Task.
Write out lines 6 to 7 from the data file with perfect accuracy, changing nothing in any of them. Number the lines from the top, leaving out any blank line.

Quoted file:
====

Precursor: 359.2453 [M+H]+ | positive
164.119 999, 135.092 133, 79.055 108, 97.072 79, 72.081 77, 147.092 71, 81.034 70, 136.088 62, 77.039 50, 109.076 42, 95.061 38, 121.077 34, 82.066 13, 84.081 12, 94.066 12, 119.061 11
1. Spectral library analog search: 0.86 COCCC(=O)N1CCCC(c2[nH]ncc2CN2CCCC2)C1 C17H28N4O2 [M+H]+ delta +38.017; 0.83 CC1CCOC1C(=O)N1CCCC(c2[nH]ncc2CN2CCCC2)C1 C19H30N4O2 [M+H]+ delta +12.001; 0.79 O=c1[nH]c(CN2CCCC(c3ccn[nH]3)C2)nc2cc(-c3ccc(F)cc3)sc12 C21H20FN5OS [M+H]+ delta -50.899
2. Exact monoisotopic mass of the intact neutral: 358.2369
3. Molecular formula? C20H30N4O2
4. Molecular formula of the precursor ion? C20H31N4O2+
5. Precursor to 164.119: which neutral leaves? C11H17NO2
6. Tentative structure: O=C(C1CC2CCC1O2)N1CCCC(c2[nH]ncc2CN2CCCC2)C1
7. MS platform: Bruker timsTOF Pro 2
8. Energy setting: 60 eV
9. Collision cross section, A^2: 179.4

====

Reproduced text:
4. Molecular formula of the precursor ion? C20H31N4O2+
5. Precursor to 164.119: which neutral leaves? C11H17NO2